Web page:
Ramsar Protection Program

Protecting Our Wetlands of International Importance

The Ramsar Protection Program protects two wetland sites in Victoria of international importance – the Port Phillip Bay (Western Shoreline) and the Western Port site. These wetlands comprise more than 81,000 hectares combined and support a wide range of native plants and animals of conservation significance.

This program aims to reduce threats to the sites, such as pest plants and animals, and increase community understanding of the importance of wetlands and how to protect them. Specialist programs include fox and rabbit control, weed control and fencing.  The program is being delivered over a five year period (2013-2018) with funding of $3 million from the Australian Government through the National Landcare Programme.

Partners including Parks Victoria, Hobsons Bay City Council, Mornington Peninsula Shire Council, French Island Landcare Group, Phillip Island Nature Parks, Western Port Biosphere, City of Casey and Bass Coast Landcare Network plan and coordinate their pest animal and plant control work together to achieve optimum results across a large area.

Community engagement activities are also undertaken to raise awareness of the environmental values of these areas, as well as activities with local Indigenous groups to enable their active involvement in natural resource management.

The success of the program and increased protection of Ramsar wetlands and their native plants and animals is due to the active cooperation of people and organisations that work together.

For more information contact PPWCMA’s Andrew Morrison on 03 8781 7960.

JT & SC trap_455fenced landscape JT and EC_020Wetlands Liz David_545Red-cappedPlover_Photo by Dean Ingwersen

 

Shorebird & Wetland Conservation Training

The Ramsar Protection Program has run a number of Shorebird and Wetland Conservation Training programs open to local Indigenous people who are interested in learning more about our Ramsar wetlands and the shorebirds that inhabit them.

IMG_5447Participants have learnt first-hand from industry experts about wetland ecosystems, shorebird identification and monitoring, beach-nesting bird conservation strategies and toured the beautiful beaches and wetlands within the internationally significant Ramsar sites.

This training is a fantastic opportunity to work with the dedicated and highly enthusiastic Indigenous locals.

The training program showcases to participants the management actions that help protect wetlands and manage the threats to these sensitive ecosystems. Participants learn how to identify a range of birds, giving them the necessary skills to monitor populations and provide management input and recommendations to land managers.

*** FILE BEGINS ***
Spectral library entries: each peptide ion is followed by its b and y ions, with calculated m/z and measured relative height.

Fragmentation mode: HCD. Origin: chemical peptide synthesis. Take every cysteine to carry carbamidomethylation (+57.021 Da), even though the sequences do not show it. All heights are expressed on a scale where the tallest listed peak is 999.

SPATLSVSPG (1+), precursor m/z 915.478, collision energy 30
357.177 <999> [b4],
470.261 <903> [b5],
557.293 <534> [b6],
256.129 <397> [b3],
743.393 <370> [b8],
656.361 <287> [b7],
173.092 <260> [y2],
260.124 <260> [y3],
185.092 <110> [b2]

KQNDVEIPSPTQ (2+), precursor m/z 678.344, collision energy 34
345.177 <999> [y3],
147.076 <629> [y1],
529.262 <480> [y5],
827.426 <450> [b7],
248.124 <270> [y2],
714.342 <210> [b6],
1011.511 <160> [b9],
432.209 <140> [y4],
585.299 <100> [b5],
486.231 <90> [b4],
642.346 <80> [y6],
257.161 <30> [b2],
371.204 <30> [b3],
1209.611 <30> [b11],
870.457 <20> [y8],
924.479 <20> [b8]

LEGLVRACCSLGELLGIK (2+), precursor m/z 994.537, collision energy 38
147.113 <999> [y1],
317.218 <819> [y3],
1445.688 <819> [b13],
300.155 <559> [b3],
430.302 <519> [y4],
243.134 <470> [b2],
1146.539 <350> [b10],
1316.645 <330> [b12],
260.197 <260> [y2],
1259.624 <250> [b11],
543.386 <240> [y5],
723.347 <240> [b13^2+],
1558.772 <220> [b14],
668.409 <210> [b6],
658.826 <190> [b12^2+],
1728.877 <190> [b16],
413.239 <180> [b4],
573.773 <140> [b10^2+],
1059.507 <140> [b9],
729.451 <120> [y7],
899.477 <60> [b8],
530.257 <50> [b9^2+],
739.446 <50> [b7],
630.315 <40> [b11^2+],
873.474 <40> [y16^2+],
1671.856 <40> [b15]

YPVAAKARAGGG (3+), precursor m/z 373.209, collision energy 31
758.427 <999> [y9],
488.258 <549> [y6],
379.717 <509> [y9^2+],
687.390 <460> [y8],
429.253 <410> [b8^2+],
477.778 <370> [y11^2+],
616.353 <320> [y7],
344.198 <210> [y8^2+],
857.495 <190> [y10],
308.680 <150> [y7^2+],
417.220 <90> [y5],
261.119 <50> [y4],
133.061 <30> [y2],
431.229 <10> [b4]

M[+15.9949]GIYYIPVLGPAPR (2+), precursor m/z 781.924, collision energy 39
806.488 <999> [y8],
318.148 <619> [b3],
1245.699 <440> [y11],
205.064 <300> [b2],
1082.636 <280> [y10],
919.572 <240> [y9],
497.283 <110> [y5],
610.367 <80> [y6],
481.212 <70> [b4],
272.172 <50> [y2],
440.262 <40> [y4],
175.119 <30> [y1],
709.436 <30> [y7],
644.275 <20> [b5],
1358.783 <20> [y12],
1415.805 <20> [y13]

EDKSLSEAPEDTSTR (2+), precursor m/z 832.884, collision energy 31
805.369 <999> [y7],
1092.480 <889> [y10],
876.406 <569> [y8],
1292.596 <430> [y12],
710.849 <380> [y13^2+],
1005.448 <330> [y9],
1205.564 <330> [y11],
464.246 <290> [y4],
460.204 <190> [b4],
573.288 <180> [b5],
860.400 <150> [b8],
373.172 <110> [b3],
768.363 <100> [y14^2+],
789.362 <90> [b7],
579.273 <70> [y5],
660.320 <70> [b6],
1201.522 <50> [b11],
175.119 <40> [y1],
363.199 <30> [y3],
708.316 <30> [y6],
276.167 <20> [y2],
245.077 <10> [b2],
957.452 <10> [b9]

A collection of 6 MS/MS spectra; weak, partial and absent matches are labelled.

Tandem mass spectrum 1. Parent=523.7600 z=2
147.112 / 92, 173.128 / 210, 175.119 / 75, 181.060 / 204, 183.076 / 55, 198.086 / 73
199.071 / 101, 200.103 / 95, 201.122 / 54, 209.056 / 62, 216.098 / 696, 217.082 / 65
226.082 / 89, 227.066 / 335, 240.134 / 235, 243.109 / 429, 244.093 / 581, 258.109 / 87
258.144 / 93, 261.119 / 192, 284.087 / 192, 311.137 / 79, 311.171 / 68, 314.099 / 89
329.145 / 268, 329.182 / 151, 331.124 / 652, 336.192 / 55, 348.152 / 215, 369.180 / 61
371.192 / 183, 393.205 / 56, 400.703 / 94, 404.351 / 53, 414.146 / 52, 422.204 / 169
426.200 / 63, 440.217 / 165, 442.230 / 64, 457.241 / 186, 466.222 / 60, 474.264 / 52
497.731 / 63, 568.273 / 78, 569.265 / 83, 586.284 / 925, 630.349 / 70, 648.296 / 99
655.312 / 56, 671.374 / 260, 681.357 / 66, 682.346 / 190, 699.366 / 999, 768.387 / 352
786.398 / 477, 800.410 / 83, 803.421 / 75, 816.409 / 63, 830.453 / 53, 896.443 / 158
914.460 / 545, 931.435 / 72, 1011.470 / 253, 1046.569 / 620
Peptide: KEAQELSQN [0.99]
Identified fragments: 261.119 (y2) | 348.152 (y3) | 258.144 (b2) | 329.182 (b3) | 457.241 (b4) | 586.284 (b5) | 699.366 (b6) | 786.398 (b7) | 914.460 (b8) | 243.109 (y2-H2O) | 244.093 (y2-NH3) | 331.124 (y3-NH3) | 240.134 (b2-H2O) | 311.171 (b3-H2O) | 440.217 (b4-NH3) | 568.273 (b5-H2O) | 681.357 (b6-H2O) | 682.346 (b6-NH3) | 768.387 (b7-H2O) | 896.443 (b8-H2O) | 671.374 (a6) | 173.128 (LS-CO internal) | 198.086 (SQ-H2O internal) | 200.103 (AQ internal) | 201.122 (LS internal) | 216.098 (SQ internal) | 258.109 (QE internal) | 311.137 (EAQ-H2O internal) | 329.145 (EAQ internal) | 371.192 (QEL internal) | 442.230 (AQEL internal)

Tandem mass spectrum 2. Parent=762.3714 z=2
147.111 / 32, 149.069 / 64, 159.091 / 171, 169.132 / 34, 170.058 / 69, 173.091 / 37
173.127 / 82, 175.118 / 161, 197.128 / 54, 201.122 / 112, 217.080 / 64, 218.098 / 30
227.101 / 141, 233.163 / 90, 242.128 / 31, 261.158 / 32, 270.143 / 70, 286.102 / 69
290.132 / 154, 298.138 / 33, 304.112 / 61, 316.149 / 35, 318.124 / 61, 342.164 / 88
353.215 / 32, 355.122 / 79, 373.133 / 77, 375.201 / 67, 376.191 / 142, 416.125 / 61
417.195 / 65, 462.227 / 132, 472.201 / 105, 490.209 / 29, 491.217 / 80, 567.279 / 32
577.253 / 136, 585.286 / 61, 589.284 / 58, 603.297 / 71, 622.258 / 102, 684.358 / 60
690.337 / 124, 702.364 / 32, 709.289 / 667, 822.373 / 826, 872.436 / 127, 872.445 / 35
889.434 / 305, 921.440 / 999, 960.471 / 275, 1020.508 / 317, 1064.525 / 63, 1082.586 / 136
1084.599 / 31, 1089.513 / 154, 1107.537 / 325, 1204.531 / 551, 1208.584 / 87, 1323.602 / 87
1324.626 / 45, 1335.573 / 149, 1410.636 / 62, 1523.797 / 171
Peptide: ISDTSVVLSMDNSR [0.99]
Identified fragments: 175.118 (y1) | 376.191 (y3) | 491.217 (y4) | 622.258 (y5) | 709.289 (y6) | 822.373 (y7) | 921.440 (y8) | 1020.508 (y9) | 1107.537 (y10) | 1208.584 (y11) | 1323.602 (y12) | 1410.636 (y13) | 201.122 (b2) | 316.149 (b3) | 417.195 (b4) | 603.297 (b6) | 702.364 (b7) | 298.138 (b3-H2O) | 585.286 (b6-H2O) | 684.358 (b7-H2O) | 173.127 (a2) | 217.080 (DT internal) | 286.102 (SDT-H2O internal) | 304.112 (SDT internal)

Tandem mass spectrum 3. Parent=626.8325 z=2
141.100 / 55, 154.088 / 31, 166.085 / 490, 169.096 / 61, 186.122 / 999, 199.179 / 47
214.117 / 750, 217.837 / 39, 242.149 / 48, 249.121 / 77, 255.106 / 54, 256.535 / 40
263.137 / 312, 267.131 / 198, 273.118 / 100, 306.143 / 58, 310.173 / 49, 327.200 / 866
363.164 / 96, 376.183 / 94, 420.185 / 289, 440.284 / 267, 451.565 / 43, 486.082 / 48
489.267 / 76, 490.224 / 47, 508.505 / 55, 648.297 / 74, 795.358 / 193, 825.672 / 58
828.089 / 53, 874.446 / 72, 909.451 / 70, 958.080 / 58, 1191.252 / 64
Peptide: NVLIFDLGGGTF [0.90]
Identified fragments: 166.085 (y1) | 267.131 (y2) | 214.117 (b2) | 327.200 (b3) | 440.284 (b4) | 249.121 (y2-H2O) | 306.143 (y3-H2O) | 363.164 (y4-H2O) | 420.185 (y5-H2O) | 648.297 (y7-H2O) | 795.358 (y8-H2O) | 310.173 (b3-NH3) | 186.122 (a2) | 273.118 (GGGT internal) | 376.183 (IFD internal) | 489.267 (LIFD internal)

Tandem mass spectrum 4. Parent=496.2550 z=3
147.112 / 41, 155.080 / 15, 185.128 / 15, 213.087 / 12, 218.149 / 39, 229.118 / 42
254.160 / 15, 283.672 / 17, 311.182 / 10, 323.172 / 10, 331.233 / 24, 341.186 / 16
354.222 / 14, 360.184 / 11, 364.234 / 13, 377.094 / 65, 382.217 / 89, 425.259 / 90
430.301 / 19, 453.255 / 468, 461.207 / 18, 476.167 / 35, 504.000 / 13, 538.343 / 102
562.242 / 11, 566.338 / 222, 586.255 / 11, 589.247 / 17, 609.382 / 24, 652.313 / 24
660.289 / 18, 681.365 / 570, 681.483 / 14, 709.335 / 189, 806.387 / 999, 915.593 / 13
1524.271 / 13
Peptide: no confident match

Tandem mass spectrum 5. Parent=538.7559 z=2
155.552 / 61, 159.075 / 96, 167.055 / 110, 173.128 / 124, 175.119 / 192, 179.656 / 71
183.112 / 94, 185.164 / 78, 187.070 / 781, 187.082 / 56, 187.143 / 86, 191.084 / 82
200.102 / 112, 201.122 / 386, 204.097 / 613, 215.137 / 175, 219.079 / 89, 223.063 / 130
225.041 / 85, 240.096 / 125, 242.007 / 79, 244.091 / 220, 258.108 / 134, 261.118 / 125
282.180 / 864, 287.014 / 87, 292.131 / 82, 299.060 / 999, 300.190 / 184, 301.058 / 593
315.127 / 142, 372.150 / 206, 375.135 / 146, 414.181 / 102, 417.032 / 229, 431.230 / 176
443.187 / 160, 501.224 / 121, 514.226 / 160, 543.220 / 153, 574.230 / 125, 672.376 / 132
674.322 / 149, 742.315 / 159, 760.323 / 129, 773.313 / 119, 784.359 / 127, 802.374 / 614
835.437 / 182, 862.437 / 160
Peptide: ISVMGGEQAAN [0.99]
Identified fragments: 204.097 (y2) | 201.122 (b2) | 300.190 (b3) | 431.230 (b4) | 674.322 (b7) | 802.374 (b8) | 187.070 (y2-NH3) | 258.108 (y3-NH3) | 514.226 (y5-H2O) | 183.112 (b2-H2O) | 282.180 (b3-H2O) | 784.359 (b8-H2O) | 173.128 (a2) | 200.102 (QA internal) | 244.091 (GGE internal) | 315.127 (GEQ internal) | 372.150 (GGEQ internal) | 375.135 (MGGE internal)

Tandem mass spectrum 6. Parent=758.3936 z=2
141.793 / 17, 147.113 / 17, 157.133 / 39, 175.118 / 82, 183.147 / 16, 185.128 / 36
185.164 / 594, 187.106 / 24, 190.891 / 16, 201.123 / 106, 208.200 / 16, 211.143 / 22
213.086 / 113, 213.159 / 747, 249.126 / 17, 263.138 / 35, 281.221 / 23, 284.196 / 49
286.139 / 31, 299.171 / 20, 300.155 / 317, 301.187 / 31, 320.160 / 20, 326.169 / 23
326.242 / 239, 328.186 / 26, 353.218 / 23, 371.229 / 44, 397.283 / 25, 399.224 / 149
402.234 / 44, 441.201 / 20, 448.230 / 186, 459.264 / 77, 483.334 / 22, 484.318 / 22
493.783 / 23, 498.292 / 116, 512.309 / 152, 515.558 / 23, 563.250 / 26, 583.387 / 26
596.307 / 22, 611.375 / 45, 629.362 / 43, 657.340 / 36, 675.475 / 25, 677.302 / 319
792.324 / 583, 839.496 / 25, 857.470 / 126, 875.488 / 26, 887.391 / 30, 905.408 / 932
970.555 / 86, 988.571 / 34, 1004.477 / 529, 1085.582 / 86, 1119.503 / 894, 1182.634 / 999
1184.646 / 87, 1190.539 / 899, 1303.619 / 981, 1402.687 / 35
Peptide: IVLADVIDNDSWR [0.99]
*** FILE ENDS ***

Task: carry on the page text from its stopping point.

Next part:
This training program forms part of the PPWCMA led Ramsar Protection Program, funded through the Australian Government’s National Landcare Programme.

 

Dog’s Breakfast teaches owners importance of wetlands

In early 2016, 400 dog lovers from the Hobsons Bay area were treated to a free event  at Altona’s Doug Grant Reserve.

Year3_Dog'sBreakfast_3The annual Dog’s Breakfast event brought together passionate dog owners to learn about dog behaviour and nutrition and how their beloved pets interact with the local native wildlife.

Port Phillip Bay’s shoreline is widely utilised by the community for a variety of reasons; including dog walking, running, cycling, bird-watching and swimming. Similarly, parts of the shoreline and wetlands are also used by shorebirds that migrate to the region over Australia’s warmer months from as far away as Alaska, Siberia, China, Japan and Korea.

Special guests from BirdLife Australia, local vets, dog trainers, The Lost Dogs’ Home, The Reptile Bus, National Pet Register and The Connie’s kept the dog’s and owners captivated with live reptile displays, demonstrations on controlling dogs and a snapshot of the best ‘pooch’ diets.

Hosted by Hobsons Bay City Council, and funded through the Australian Government’s National Landcare Programme, as part of the PPWCMA’s Ramsar Protection Program, this event aims to raise awareness of the important ecological and environmental values of the Port Phillip Bay shoreline.

Remember – native wildlife can harm your dog. Your dog can harm native wildlife. Keep your dog on lead and enjoy our beautiful beaches and wetlands safely.

 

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